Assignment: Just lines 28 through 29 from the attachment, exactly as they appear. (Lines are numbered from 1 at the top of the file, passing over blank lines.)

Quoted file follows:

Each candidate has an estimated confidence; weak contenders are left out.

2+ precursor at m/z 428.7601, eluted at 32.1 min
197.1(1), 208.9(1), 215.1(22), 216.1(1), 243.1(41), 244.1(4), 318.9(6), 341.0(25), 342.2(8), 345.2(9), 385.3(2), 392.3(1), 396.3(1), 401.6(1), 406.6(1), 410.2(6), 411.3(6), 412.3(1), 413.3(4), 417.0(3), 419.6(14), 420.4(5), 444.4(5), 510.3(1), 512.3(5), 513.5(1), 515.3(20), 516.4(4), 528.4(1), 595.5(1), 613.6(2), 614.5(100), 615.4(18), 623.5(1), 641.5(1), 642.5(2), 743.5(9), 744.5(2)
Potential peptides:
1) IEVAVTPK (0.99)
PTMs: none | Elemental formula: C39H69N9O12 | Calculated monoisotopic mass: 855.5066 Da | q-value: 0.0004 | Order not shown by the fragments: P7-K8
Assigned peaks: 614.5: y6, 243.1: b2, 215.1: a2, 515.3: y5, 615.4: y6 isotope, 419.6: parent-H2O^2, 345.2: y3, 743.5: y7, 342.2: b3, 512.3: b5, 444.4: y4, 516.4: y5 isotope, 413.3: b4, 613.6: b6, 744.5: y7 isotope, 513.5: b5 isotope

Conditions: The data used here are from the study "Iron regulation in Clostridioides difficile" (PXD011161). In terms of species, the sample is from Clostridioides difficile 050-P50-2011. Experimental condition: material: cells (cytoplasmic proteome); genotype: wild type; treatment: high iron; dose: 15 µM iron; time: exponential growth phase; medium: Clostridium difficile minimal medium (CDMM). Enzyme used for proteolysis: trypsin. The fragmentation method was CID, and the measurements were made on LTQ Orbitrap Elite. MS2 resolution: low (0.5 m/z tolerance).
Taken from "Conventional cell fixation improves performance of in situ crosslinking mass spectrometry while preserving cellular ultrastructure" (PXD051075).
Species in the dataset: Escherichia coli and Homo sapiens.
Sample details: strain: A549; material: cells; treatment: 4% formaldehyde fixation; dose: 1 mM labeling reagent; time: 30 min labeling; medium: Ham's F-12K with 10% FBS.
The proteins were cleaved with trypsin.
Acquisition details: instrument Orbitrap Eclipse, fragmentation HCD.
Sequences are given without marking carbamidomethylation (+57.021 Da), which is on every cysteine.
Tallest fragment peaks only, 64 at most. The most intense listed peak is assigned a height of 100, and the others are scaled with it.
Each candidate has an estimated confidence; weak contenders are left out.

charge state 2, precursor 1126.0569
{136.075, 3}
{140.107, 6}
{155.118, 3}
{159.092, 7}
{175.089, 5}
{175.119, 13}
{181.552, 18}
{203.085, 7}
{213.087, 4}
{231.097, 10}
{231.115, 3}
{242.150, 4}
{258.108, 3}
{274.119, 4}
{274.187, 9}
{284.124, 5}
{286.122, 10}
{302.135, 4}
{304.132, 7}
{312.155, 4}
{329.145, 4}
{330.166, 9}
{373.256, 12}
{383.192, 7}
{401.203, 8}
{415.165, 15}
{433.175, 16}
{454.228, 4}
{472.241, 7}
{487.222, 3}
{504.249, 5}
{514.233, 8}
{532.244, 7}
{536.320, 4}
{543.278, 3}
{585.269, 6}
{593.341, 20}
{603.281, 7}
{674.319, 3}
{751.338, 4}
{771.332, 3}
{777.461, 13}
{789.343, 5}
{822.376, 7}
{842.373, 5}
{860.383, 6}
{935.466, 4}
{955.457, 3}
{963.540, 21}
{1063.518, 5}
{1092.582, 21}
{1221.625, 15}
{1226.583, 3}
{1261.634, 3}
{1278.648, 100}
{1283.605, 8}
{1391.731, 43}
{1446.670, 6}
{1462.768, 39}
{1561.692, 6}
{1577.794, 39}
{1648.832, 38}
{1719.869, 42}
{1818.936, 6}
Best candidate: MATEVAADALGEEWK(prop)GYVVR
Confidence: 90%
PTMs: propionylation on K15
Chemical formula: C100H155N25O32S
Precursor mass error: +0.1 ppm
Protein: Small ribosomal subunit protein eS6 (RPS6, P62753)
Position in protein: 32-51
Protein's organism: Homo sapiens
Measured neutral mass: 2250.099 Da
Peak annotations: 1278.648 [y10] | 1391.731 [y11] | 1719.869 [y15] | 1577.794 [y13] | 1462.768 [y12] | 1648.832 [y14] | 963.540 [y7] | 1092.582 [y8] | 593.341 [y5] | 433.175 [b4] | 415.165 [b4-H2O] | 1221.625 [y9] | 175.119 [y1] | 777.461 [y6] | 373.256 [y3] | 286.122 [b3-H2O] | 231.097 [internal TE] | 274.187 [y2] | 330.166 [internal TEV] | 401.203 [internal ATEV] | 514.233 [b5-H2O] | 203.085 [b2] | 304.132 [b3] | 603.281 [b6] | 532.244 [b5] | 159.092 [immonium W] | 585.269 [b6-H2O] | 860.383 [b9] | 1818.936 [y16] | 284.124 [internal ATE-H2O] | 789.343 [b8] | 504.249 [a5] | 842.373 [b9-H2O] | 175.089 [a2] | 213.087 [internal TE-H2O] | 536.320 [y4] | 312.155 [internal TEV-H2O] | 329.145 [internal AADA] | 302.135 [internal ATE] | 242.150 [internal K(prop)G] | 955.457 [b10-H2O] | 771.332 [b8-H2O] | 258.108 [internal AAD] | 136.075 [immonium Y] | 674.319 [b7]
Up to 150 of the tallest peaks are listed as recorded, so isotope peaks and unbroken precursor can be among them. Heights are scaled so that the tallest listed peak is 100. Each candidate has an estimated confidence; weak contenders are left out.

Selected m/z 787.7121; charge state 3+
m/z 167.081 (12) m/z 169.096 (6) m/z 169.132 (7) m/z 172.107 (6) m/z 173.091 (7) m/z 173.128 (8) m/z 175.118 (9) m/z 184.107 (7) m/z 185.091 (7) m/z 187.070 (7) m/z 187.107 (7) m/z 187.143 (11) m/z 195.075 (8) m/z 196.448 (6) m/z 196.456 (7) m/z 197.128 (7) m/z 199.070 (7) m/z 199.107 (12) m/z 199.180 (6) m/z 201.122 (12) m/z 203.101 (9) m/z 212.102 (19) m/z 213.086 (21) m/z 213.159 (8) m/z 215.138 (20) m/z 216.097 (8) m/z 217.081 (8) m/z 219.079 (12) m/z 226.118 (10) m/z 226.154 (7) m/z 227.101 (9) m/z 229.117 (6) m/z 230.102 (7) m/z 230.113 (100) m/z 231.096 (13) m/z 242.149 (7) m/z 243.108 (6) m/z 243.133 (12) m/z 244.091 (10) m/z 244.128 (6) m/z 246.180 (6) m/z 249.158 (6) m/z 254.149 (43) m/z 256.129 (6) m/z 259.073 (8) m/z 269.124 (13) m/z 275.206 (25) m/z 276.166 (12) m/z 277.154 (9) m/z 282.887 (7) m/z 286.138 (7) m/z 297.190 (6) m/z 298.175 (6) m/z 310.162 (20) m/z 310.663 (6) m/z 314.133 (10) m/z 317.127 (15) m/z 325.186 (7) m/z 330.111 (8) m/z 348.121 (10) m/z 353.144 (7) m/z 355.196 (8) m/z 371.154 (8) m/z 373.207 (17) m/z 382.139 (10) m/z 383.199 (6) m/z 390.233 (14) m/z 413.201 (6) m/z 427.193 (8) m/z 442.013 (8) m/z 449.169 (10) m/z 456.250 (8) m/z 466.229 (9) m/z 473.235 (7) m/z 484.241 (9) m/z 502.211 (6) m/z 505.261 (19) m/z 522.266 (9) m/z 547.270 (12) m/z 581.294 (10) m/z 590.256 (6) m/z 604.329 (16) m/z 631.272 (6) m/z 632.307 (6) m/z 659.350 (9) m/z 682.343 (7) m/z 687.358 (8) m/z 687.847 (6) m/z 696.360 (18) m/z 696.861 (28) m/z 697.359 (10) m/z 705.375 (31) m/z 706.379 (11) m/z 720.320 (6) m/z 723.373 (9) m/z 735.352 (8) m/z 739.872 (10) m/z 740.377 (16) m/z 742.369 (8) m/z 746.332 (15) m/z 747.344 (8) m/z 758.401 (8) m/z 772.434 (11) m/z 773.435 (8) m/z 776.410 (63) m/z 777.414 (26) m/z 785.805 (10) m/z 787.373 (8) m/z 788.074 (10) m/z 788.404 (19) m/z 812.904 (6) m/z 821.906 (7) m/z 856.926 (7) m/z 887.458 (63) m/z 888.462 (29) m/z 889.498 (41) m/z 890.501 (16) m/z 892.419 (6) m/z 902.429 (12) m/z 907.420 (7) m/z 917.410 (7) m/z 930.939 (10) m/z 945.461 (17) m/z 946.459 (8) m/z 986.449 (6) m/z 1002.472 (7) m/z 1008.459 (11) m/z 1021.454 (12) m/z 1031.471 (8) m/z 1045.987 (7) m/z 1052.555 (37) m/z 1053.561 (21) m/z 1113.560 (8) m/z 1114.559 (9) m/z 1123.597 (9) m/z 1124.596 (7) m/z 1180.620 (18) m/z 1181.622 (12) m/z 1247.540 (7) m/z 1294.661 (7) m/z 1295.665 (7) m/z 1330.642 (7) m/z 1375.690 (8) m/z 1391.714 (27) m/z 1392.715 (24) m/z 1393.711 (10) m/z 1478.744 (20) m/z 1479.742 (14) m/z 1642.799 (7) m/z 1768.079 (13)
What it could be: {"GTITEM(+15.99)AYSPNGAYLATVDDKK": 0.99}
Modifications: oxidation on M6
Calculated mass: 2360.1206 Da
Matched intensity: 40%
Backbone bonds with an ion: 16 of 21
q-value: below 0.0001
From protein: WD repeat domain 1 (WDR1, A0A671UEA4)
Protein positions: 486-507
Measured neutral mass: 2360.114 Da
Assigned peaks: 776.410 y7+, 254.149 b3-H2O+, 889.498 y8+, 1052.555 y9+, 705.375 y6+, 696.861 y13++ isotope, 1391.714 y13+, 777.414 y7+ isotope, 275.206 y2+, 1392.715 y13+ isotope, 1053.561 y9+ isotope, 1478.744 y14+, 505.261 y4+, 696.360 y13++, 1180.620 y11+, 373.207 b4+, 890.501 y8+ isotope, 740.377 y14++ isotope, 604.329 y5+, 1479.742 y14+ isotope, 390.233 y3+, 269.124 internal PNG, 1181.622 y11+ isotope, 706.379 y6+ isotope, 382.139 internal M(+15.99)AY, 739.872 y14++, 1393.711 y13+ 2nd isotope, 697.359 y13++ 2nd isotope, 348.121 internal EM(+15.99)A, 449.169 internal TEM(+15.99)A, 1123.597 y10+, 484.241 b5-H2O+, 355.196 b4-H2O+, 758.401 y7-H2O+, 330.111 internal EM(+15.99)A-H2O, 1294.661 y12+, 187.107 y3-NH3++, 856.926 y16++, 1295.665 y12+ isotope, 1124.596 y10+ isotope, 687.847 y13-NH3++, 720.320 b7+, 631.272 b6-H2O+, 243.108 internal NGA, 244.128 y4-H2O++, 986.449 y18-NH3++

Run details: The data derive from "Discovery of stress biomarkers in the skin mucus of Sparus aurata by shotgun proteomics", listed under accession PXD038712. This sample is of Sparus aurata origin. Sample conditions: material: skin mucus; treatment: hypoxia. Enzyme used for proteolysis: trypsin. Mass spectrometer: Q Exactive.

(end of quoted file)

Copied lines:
{231.115, 3}
{242.150, 4}